Chaguanaims to cover that China, writing about society, the economy and culture. Long ago, in a spirit of teasing respect, teahouse waiters were dubbed tea doctors. To be a tea doctor, patiently serving while patrons talk, seems a good ambition for a China columnist. Stoke the stove, then. To work.
    【背景了解】
    都说茶馆是社会的一个缩影或窗口,中国茶馆由来已久,早在唐玄宗时期就有了,只不过当时叫“茗铺”。茶馆是爱茶者的乐园,也是人们休息、消遣和交际的场所。茶馆这个称呼多见于长江流域,两广地区称茶馆为“茶楼”,而京津地区又称为“茶亭”。茶馆本身是一种生活方式,三教九流和吃瓜群众们在这里喝茶、吃食、看戏,高谈阔论或者八卦小道消息,包容了市井百态的生活,在专栏的第一篇文章中,David 解释了为什么取名为“茶馆”,从成都茶馆历史聊到老舍的《茶馆》,最后落脚在了国家控制和言论自由。
    茶馆是随着商业发展而逐渐形成和兴旺起来的。茶馆文化是茶文化的一个组成部分。茶馆的最早出现,可追溯到两晋南北朝,专供喝茶住宿的茶寮可说是古代最早的茶馆,至唐代时才正式形成茶馆,至今已有一千六、七百年历史。大体经历了这样几个发展阶段:一、两晋至唐代的茶馆形成期

    陆羽 《茶经》引用了南北朝时一部神话小说《陵耆老传》中一个故事,说晋元帝时“有老姥每旦独提一器茗往市弼之,市人竞买,自旦至夕,其器不减”,这可能是设茶摊、卖茶水的最早方式,也是茶馆的刍形。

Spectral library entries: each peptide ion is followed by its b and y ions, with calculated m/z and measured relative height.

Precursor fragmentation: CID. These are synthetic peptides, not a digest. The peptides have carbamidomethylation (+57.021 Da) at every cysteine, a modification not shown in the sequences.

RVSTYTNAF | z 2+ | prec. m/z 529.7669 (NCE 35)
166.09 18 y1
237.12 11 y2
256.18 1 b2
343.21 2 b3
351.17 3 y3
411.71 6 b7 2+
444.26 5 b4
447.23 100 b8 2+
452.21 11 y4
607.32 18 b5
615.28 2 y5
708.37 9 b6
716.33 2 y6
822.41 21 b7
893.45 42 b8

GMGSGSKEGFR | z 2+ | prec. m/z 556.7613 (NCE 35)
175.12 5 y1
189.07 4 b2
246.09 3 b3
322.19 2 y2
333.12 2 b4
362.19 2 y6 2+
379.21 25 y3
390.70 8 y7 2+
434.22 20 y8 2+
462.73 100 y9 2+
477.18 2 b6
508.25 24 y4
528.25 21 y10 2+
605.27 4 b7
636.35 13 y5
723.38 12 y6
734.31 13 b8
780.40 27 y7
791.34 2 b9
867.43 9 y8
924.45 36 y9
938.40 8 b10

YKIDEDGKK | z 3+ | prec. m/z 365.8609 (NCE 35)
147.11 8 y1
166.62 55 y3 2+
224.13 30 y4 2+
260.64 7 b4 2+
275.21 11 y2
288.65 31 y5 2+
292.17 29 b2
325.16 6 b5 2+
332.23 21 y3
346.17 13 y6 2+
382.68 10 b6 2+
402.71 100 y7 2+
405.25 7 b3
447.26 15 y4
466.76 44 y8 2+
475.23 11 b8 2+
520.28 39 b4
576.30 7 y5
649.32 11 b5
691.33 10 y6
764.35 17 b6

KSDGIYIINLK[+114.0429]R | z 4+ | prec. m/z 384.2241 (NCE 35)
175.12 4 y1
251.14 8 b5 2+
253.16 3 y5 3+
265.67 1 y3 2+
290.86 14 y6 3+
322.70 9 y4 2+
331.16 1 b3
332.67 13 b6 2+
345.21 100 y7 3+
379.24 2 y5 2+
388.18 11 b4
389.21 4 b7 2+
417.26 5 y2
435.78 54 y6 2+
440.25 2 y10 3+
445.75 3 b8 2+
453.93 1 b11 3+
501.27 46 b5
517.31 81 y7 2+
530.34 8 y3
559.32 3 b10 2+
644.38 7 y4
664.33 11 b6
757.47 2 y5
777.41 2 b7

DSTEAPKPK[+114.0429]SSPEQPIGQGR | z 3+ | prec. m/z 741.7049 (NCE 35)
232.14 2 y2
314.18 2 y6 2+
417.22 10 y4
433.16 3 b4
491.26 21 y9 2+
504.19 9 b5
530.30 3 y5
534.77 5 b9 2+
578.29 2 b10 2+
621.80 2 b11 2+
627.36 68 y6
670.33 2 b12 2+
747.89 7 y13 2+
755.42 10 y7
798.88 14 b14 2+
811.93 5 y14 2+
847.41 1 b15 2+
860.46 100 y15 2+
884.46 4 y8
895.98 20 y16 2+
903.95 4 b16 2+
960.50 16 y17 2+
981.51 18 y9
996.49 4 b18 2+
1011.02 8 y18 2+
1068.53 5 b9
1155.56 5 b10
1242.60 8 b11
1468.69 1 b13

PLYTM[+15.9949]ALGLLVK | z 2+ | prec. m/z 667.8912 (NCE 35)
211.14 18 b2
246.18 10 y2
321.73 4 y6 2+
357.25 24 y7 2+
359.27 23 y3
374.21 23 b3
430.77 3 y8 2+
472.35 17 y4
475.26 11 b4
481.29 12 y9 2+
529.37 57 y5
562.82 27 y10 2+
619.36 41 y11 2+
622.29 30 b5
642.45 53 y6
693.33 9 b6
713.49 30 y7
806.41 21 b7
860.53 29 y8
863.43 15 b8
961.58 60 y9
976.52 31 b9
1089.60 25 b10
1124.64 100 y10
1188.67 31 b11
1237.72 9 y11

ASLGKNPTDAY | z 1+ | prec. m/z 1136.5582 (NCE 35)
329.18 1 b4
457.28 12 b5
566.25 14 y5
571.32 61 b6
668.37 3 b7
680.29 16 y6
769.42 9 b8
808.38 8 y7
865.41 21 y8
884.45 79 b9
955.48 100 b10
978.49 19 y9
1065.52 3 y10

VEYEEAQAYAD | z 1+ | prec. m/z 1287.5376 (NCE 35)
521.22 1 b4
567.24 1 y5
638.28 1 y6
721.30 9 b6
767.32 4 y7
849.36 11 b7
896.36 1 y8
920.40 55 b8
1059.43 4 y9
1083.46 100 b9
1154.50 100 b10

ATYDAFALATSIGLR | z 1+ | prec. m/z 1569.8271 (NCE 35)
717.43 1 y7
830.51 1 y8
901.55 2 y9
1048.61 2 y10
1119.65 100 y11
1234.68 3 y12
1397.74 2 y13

唐代是茶文化承前启后的重要时期。茶馆在这时期得到了确立。唐代封演的《村氏闻见记》曾记载:“开元中(公元713~741年)……自邹、齐、沧、棣,渐至京邑城市,多开店馆,煮茶卖之,不问道俗,投钱取饮。”可见卖茶、饮茶十分盛行。国家富强,政治安定,经济、文化昌盛,城市繁荣,为当时造就了一个群体——市民阶层。这一阶层主要由城镇商人、工匠、挑夫、贩夫等组成。他们流动范围较大,见识较广,重人间友情,生活在城市里彼此比邻而居,街市相见。茶馆为他们交流、沟通创造了一个良好环境。当时茶馆名称繁多,茶肆、茶坊、茶楼、茶园、茶室……等,而且都与旅舍、饭馆结合在一起,尚未完全形成独立经营。
    二、宋代至清代的发展时期

    宋以后城市集镇大兴,且一些大城市三鼓后仍夜市不禁,商贸地点不再受划定的市场局限。在热闹街市,交易通宵不断,这为茶馆发展提供了一个很好的契机,并且开始了独立经营。接洽、交易、清谈、弹唱都可在茶馆见到,以茶进行人际交往的作用集中凸现出来。那时开封潘搂之东有“从行角茶坊”,封丘门外马行街因商贩集中,有众多条访,曹门街有“北山子茶坊”,“内有仙洞仙桥,仕女往往夜游吃菜于彼”。这类茶坊,不仅饮茶,还营造了一个私人意境,今茶客陶醉。宋代不仅开封茶馆、茶坊兴旺,各地大小城镇几乎都有茶肆,《农讲传》、《清明上河图》都形象生动地再现了那时茶馆的真实情景,宋代的茶馆文化成为市民茶文化的一个突出标志。
    元、明时期的茶馆,与宋代的没有本质上的差别,但在茶馆经营买卖方面有较大发展。
    清代作为封建社会最后一个王朝,已走向衰败,最终沦为半封建半殖民地,茶馆这一社会窗口真实反映了这一历史变迁。这时期,各种大小茶馆遍布城市乡村的各个角落,成为上至王官贵族,八旗弟子,下到艺人、挑夫、小贩会集之地。不仅数量上有很大发展,文化色彩、审美情趣融入其间,社会性能上也有相应开拓,出现了为不同层次群众服务的特色茶馆,如专供商人洽谈生意的清茶馆,饮茶品食的“贰浑铺”,表演曲艺说唱的书茶馆,兼各种茶馆之长,可容三教九流的大茶馆,还有供文人笔会、游人赏景的野茶馆,供茶客下棋的棋茶馆……

    俗话说:四川“头上晴天少,眼前茶馆多”,四川茶馆是市民茶文化最典型的表现。茶馆在四川,可谓是遍布大小巷,尤其是在成都。成都人不能一日无茶,坐茶馆是他们生活的组成部分,茶馆的功能已远远超过了饮食本身的意义。因此,茶文化在四川已演变成独具巴蜀特色的“茶馆文化”。天下茶馆数中国,中国茶馆数四川,成都素有“茶馆冠天下”之说。
    一、茶馆的演变史可分为以下几个阶段:

    1.茶馆的萌芽:茶馆最早的雏形是茶摊,据《广陵这老传》中记载,中国最早的茶摊出现在晋代;

    2.茶馆的兴盛:茶馆的兴盛在宋代,那是中国茶馆的兴盛时期;

    3.茶馆普及:元代茶馆业是由宋至明的过渡时期,到明时,随着社会经济的发展,品茶之风更盛,清代茶馆业已经发展到一个鼎盛阶段;

    4.茶馆衰微:近代百年,中国经历了战争、贫困和一些非常特殊时期,茶馆也一度衰微。

    5.茶馆的复兴:新中国成立后,随着经济发展、人民生活水平逐渐提高,社会全面进步,文化及生活方式的多元化发展,出现了对茶馆需求的呼声。

    1988年北京老舍茶馆正式开业,这可以看做是中国现代茶馆开始全面复兴的一个标志。


    ( (成都最老的茶社:鹤鸣茶馆)



    (北京老舍茶馆)